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More US military advisers to Iraq

August 13, 2014

The United States has sent another 130 military advisers to northern Iraq to help local forces in their fight against Islamic militants. Meanwhile, Germany has pledged non-lethal military aid for Iraq's army.

Image: Reuters

US Defense Secretary Chuck Hagel, speaking to troops in California on Tuesday, said the 130 soldiers had arrived in the area around Iraqi Kurdistan's capital, Irbil, earlier in the day.

He said the team would, "assess the scope of the humanitarian mission and develop additional humanitarian assistance options beyond the current airdrop effort in support of displaced Iraqi civilians trapped on Sinjar Mountain." Up to 30,000 members of the minority Yazidi group are trapped on the mountain, surrounded by "Islamic State" (IS) jihadists.

So far, the US has delivered food and water by cargo plane and carried out two airstrike missions against IS fighters. The US has also confirmed it has shipped arms and ammunition to Iraqi Kurdish forces.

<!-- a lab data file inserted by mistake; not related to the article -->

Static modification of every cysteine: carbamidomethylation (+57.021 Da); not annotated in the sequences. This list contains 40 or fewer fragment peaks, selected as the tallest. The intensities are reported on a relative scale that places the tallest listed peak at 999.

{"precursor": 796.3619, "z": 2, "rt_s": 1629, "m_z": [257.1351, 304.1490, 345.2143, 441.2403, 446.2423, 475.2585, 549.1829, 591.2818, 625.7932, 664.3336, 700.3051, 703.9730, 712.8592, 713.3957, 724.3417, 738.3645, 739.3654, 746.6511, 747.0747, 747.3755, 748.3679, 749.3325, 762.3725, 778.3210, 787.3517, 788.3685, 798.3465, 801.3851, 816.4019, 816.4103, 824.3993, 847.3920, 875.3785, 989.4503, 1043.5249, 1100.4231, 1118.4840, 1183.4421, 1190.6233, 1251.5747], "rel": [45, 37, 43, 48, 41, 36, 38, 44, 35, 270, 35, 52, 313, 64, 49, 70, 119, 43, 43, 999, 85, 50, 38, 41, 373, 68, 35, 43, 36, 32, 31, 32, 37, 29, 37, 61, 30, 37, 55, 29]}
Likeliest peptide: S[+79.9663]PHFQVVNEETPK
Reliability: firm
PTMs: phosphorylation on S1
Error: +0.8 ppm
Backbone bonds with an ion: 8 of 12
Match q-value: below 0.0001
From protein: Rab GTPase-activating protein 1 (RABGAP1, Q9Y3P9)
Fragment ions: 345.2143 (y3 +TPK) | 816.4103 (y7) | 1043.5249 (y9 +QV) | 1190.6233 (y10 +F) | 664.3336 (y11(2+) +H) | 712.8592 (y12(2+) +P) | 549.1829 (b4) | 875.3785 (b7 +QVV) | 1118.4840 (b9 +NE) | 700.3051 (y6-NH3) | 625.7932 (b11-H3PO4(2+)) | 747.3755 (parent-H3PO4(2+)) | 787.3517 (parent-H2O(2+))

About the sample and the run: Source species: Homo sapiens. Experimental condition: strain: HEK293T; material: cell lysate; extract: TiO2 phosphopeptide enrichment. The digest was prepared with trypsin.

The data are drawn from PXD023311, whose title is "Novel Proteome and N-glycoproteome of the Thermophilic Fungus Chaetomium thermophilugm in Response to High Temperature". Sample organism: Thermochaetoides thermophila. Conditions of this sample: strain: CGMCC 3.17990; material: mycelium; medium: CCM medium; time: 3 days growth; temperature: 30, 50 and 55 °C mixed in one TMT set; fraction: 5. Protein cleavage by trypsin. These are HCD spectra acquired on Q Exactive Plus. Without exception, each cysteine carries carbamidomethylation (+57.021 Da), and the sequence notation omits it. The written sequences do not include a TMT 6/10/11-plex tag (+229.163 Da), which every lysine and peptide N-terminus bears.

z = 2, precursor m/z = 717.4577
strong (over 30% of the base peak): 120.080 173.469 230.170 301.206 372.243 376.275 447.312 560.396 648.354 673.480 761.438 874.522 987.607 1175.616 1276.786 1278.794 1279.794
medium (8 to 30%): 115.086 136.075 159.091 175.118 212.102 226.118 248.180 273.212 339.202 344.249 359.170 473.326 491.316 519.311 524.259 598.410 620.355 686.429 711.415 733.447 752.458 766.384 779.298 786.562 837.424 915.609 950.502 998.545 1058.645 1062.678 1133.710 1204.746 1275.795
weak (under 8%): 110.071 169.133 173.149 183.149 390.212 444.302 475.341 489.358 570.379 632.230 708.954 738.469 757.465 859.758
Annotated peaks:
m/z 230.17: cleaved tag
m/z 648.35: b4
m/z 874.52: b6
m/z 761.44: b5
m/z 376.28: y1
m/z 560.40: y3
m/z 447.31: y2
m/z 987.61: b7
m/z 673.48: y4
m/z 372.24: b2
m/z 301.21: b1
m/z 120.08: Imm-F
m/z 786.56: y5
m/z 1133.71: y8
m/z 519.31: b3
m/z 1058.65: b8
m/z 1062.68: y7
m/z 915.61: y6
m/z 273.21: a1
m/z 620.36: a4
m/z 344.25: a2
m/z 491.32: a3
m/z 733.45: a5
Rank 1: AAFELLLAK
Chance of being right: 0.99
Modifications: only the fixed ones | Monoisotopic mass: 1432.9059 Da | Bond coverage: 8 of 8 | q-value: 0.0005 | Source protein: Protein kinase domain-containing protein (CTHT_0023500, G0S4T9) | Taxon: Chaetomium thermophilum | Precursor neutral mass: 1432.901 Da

Formerly known as ISIS, the "Islamic State" has taken over large swathes of Iraq and Syria in the past two months, declaring a "caliphate" in the area under its control.

Hagel was sure to clarify that the move does not mark putting US boots on the ground. "As the president has made very clear, we're not going back to Iraq in any of the same combat mission dimensions that we once were in."

According to the Associated Press, the 130 are in addition to 90 US military advisers already in Iraq's capital, Baghdad and 160 in operations centers working with Iraqi security forces - bringing the total of US military advisers to 380. This does not, however, include personnel working in the US Embassy in Baghdad.

Also on Tuesday, German Defense Minister Ursula von der Leyen announced that Berlin would support Iraq's army by delivering non-lethal military aid such as armored vehicles, helmets, night-vision equipment, booby-trap detectors and medical supplies.

"If it is a question of preventing genocide, it is our duty to intensively discuss what can be done," the defense minister was quoted by the German news agency DPA as saying.

hc/lw (Reuters, AFP, AP)